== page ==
While it seems the most popular comparison is with Zelda games instead of Devil May Cry, I just felt the puzzle elements in Darksiders were curiously out of place. The visually stunning post-apocalyptic landscape is rife with ready-made puzzle elements, but I never got over the fact that War couldn’t just scale that wall with his big-ass metal hand. Are you telling me I can wield a car like a baseball bat, but I can’t just stack some debris in the corner and use that to reach the 2nd floor? Why aren’t I just punching down every door I encounter, especially when I unlock the
Power Glove Gauntlet that lets me punch icebergs? While the puzzles do keep combat from growing too stale, after a while you realize that more than half of your game time is spent in empty rooms moving boxes around (etc). That might be fine thematically for a 14-year old elf-boy, but it never felt right for a horseman of the goddamn apocalypse.
That said, I did end up enjoying my time in Darksiders. The game is incredibly stylistic, the visuals are fantastic, and the action is pretty serviceable in a button-mashing way. Although I just pooh-poohed the puzzles, that is mainly because of the tone of the game, rather than the puzzles themselves being annoying. Indeed, while demon locks do appear on some doors arbitrarily, the majority of the puzzles are based on more “realistic” scenarios. You know, assuming that it’s realistic to punch subway cars into place but not use that same power to knock some tree limbs out of the way.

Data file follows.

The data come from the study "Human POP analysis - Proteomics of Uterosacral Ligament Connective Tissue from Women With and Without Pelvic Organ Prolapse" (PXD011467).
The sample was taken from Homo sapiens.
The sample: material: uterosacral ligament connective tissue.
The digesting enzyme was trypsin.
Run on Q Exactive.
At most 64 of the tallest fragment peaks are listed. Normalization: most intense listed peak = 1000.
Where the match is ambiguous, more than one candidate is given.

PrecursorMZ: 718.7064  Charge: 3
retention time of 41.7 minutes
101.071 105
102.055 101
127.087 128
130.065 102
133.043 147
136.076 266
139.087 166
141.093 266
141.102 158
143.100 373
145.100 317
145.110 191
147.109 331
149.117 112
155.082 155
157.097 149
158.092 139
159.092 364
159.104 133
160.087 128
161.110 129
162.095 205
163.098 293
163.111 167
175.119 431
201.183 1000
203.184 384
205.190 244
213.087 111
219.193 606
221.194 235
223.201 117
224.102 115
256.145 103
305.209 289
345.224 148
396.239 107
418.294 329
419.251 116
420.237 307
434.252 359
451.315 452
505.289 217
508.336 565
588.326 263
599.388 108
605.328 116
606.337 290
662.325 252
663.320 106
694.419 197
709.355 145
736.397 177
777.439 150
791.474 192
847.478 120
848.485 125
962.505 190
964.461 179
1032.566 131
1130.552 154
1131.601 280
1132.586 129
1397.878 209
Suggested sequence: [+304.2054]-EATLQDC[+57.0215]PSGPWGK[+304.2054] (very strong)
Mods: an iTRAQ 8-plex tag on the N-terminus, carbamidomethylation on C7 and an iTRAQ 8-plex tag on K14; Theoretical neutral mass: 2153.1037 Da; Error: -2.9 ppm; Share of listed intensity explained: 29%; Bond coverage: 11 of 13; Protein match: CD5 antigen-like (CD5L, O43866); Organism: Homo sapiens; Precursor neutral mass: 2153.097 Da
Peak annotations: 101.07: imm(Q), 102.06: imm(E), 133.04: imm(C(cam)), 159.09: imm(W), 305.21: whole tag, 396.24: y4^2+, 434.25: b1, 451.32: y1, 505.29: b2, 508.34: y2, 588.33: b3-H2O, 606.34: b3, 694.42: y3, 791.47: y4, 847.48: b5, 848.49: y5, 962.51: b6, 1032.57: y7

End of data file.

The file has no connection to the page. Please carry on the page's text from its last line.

On a final note, if you play on the PC as I did, the port job is not especially keyboard-friendly; in terms of lazy port, it ranks up there with the original Borderlands for PC. I still WASD’d my way through the game anyway, but it was seriously annoying how anyone thought “Tab + number” was a good button combo to select abilities while running around.
Game: Greed Corp
Recommended price: Bundle
Metacritic Score: 76
Completion Time: ~8 hours
Buy If You Like: Symmetrical puzzle/strategy games
Greed Corp is a strategy game that is a lesson in efficient and frugal design. Whereas in an RTS-style game you can have three factions with totally unique units and hundreds of different forms of interaction, Greed Corp is pretty simple; there is one walker unit, one factory that builds walkers, one cannon, one consumable unit that flies walkers to a different hex, one harvesting building, and the resources being harvested is the terrain itself. The goal is to use all of those things to remove your opposition from the map, sometimes quite literally.
Regardless, there is can be a surprising bit of depth to the shenanigans. For example, the harvesters knock its own hex and all surrounding hexes down one level at the beginning of your turn (hexes brought below level 1 crumble apart). There is no way to remove a harvesters other than self-destructing it, which knocks another level off each surrounding hex, along with sinking the main hex down into the abyss. What this can lead to is sending a single unit flying into your enemy’s island territory, plopping down a harvester, and laughing maniacally (or sobbing in frustration, depending) as that whole island eventually breaks apart.